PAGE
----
Ariquipena Cerveza Queen

The final couple of days in Arequipa passed quickly enough. I mainly attended Spanish and salsa classes as normal and said my goodbyes to my teachers, respectively Carmen and Christian. I also dropped into the the bar Cafe & Vino for a final copa of his excellent Bordeaux and chilled out there among the to me at least, unintelligible french speakers.

The last dance in Arequipa

Bar Cafe y Vino, Claustro de la Compania
We planned and executed a small but successful house party with me inviting mainly cycling friends and Marta my cajón teacher. She was a big success, playing the guitar and singing well known Peruvian songs. The Party continued until around 1am and it was a really nice and diverse group.

Apartment hunting and Spanish school friends
Marta entertaining cyclists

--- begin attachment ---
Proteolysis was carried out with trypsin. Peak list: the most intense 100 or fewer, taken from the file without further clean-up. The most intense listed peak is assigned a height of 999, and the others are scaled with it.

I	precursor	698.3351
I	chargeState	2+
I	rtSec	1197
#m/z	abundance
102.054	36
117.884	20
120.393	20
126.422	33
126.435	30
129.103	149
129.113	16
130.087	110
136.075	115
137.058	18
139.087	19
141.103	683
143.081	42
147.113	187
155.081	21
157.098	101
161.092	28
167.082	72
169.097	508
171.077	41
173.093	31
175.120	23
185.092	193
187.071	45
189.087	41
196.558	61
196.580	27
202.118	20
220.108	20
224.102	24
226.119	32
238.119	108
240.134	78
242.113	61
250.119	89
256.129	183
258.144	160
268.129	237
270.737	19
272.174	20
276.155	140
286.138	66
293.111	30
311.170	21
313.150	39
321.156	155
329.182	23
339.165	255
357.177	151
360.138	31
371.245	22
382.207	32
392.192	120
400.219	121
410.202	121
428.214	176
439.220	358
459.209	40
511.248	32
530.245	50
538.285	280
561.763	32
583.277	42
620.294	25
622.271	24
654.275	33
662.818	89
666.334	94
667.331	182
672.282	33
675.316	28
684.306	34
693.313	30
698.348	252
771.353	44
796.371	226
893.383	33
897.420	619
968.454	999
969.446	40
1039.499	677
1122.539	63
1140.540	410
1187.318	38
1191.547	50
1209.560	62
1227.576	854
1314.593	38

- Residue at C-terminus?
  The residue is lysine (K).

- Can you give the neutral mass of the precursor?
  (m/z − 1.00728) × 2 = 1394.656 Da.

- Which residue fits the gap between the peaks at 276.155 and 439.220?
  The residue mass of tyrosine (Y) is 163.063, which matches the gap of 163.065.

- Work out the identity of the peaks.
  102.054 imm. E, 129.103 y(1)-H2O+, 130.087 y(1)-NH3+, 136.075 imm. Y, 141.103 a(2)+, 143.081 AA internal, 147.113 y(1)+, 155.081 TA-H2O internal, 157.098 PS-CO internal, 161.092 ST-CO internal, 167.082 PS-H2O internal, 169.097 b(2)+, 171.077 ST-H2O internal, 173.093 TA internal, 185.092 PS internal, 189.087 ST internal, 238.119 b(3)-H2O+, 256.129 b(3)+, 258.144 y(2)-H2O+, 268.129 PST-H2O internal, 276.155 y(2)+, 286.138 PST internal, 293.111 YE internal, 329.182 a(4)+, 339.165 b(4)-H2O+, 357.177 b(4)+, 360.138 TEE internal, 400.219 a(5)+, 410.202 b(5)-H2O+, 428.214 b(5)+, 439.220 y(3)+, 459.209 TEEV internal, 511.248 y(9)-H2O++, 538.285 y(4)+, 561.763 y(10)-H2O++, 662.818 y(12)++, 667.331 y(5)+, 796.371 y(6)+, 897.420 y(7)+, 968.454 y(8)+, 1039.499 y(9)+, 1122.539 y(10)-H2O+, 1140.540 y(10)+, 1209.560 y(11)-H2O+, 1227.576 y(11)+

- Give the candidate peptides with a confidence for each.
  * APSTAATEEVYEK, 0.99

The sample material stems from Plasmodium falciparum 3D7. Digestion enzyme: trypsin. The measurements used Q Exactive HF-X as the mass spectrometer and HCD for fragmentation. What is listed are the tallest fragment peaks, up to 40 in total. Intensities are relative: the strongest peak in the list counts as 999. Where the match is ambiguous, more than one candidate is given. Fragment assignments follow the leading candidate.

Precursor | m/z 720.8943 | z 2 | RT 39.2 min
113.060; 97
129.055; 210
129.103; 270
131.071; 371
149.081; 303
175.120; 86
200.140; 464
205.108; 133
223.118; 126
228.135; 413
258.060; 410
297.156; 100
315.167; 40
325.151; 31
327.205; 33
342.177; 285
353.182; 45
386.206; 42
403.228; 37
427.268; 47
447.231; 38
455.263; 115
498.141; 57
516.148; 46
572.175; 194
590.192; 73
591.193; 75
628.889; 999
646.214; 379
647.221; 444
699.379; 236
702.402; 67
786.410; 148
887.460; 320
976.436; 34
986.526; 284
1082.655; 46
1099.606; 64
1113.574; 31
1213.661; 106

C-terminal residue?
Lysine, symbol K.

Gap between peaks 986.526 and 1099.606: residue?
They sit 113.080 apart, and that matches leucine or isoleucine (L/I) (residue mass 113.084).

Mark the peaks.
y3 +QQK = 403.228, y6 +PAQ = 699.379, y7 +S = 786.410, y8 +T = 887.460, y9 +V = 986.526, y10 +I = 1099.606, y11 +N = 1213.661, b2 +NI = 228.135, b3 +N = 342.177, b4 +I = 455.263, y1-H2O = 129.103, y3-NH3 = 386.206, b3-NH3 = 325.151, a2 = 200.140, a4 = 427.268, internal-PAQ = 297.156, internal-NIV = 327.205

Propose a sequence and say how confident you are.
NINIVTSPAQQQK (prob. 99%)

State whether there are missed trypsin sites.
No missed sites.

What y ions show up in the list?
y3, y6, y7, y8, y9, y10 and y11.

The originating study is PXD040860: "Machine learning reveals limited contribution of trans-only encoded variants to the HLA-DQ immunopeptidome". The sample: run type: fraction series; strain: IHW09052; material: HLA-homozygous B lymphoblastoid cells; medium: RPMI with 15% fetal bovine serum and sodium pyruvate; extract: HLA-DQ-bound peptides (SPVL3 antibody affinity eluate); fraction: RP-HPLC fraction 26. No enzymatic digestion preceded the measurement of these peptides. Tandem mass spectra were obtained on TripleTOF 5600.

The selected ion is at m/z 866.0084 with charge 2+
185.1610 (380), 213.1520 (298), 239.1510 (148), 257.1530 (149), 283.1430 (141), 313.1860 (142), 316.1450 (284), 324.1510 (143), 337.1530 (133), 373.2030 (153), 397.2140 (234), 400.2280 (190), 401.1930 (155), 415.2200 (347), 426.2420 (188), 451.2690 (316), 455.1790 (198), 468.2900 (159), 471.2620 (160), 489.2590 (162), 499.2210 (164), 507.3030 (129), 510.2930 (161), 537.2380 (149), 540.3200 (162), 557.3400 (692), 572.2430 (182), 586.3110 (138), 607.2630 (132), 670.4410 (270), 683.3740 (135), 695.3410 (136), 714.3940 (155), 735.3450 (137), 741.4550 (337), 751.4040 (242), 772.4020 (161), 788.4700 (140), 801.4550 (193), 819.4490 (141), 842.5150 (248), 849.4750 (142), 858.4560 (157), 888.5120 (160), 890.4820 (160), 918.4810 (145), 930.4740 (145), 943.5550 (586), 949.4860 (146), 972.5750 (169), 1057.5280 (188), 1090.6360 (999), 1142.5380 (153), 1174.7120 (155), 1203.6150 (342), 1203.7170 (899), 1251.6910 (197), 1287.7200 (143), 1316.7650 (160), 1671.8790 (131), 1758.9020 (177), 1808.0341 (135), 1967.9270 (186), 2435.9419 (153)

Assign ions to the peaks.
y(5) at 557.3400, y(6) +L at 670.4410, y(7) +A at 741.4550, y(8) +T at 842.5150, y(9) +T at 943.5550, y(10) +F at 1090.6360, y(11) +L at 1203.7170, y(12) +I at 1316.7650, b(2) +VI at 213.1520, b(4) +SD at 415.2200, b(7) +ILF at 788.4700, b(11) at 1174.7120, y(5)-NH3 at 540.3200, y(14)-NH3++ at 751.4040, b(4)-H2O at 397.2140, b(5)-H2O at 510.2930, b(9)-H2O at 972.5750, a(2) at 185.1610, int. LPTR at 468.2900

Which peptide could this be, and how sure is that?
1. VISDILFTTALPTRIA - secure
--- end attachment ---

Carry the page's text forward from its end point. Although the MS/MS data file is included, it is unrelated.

My penultimate day was all go. I went to the centre with Chad and Johanna and we enjoyed a coffee overlooking the plaza with a great vantage point for watching the carnival procession and lively battles of water and foam spray. Carnival in Arequipa is more understated than Cajamarca but even in our small urbanizacion there was a spontaneous water fight, but here at least no throwing of paint bombs.

Me at Plaza de Armas, Arequipa

Later we had lunch in Capriccio's joining with Laura's happy band of expats and we made considered western world comparisons of the merits of local bathroom facilities and the advisability of carrying a personal supply of toilet paper. Laura asked me what I would look forward to most on my return to the UK and after giving it some thought it came down to friends and family and the relative certainty of western style living, bus timetables, less pollution, less sugary/salty food and maybe road bikes, oh and of course not tossing the loo paper in a box! That said, I haven't really craved for any of thise things.